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Tuesday, June 29, 2010

Nicolas G. Hayek, founder of Swatch Group, 82

The man who is credited with having saved the Swiss watch industry in the age of the “quartz” watch boom has died.

Nicolas Hayek, founder and chairman of the Swatch Group, died of heart failure Monday while working at the company’s headquarters in Biel, Switzerland, according to an announcement on the Swatch Group’s Web site. He was 82.

“Mr. Nicolas G. Hayek's greatest merit was his enormous contribution to the saving of the Swiss watch industry and the foundation and the commercial development of the Swatch Group,” the statement on the company’s Web site read. “(His) extraordinary vision enabled him to realize and ensure the sustainability of a strong watchmaking enterprise with high Swiss added value. He is rightly recognized as a leading entrepreneur in this country.”

The Lebanese-born business consultant and engineer was asked by creditor banks to reorganize and possibly close a group of mechanical watchmakers and component suppliers suffering in the early 1980s as watchmakers from Japan undercut Swiss prices and moved public tastes from mechanical to digital watches. Rather than follow the creditors’ opinion, he and some partners spotted the business's potential and invested in its future. He merged two of its former companies, Asuag and SSIH, which between them owned brands like Omega, Longines and Tissot.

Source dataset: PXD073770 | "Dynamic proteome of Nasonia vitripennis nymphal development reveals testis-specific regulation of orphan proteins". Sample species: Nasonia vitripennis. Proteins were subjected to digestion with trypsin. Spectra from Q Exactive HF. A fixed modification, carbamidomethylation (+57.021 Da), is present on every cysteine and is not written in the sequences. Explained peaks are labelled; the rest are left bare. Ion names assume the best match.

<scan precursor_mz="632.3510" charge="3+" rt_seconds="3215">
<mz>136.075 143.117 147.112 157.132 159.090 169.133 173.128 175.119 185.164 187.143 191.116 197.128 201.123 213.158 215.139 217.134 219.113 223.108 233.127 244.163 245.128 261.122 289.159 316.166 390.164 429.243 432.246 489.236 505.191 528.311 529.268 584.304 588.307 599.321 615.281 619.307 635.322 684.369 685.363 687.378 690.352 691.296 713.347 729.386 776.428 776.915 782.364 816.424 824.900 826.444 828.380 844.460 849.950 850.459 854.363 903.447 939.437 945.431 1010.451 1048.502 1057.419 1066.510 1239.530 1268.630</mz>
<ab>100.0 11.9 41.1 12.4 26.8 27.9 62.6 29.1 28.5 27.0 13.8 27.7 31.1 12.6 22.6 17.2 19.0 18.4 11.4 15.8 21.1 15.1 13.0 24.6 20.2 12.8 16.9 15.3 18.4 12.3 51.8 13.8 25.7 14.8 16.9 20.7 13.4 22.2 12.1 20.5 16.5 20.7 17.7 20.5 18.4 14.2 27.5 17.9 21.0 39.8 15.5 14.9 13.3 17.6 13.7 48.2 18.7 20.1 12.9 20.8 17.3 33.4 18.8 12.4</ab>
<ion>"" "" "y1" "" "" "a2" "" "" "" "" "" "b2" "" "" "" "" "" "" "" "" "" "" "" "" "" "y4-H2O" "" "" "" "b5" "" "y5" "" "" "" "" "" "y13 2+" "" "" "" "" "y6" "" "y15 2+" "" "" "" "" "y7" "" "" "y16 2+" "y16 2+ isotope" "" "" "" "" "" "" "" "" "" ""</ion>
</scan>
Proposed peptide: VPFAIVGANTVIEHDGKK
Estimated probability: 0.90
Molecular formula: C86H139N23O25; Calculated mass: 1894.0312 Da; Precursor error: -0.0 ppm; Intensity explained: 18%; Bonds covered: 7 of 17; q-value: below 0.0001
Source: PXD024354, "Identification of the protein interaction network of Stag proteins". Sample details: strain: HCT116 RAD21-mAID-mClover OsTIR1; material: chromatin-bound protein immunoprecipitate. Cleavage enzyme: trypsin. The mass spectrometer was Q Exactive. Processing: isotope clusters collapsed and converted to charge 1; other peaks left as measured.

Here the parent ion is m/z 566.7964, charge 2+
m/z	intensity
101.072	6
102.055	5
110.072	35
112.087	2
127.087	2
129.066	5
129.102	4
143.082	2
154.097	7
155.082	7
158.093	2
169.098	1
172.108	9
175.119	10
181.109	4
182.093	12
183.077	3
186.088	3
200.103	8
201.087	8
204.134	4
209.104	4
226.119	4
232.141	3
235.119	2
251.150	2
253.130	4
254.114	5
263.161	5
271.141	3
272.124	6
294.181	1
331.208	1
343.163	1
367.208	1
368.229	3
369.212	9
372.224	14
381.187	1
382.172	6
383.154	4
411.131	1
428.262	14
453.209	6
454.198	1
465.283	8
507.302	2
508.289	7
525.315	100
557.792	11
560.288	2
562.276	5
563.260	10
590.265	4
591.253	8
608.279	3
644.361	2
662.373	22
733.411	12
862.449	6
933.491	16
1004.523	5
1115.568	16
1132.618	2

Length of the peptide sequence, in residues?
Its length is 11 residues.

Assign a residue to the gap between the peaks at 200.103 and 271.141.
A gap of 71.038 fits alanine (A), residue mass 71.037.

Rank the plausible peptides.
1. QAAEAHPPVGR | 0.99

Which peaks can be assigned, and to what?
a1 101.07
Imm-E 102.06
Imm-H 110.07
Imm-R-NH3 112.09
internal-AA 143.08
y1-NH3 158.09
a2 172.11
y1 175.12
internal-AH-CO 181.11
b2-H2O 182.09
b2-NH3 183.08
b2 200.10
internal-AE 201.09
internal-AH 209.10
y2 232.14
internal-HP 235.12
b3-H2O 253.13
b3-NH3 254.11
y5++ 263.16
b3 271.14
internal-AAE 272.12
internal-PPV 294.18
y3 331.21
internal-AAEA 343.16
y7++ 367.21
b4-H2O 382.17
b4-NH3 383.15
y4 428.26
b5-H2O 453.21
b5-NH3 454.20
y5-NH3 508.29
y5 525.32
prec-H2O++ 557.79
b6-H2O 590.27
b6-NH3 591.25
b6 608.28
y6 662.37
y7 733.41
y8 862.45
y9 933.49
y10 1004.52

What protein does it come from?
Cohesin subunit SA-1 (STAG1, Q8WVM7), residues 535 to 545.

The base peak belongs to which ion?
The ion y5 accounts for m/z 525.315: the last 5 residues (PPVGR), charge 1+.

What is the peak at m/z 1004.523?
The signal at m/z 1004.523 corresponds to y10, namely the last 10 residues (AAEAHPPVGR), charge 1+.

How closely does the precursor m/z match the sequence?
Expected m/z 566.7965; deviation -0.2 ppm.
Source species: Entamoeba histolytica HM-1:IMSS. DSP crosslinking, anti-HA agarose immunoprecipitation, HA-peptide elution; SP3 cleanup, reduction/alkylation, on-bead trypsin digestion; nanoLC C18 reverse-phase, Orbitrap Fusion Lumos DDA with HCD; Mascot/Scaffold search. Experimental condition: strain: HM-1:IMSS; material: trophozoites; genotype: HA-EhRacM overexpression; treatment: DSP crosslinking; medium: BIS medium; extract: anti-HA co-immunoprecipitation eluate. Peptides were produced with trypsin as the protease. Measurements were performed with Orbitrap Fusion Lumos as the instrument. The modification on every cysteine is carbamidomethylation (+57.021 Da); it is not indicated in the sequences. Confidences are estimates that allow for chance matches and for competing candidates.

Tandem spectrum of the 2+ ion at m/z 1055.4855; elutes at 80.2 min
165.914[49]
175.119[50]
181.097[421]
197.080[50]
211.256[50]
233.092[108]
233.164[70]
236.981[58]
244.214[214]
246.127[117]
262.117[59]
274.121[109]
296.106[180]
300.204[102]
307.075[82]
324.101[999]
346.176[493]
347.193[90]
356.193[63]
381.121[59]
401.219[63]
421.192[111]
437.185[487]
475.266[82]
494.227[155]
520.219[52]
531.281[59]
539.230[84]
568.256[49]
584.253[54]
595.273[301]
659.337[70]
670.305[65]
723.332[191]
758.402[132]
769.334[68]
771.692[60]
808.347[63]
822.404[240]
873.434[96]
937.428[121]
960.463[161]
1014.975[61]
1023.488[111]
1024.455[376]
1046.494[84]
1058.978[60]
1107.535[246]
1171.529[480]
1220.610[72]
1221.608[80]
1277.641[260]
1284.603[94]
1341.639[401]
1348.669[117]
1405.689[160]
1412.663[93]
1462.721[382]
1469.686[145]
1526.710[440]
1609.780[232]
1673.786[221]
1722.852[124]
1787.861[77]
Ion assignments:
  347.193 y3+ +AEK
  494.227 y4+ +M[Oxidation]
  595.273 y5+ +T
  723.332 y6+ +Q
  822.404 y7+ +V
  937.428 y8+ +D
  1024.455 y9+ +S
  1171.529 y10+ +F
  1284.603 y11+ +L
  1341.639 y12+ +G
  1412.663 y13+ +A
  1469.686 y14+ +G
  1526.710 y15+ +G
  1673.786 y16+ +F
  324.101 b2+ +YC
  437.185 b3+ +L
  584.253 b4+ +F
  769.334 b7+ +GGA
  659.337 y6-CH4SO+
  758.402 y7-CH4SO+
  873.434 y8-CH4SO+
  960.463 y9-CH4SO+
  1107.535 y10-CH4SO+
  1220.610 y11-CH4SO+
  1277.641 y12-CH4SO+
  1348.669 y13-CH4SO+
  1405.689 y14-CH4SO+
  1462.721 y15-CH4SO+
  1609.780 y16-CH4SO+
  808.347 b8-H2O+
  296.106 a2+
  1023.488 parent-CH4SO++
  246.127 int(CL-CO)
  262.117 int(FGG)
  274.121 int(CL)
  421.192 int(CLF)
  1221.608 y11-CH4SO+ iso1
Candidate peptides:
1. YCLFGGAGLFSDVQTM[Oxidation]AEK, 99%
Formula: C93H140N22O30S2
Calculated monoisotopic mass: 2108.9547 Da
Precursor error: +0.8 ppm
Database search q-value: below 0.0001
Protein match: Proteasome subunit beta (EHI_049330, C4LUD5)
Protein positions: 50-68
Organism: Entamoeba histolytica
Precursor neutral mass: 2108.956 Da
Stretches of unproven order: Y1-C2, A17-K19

In 1983, he launched the Swatch, a technological innovative watch manufactured far more easily than conventional watches by greatly reducing components and automating many processes. The Swatch soon became prized for its bright bands and novelty faces and developed into a global fashion item.

Over the years, the various manufacturing companies were restructured and, in 1998, renamed Swatch Group after their most familiar product. Brands and watch component companies were also acquired. The company owns 19 brands and sales this year are expected to exceed $5.8 billion.

Hayek had handed the chief executive's role to his son, Nick. However, he remained Swatch Group's chairman.

Read his obituary in The New York Times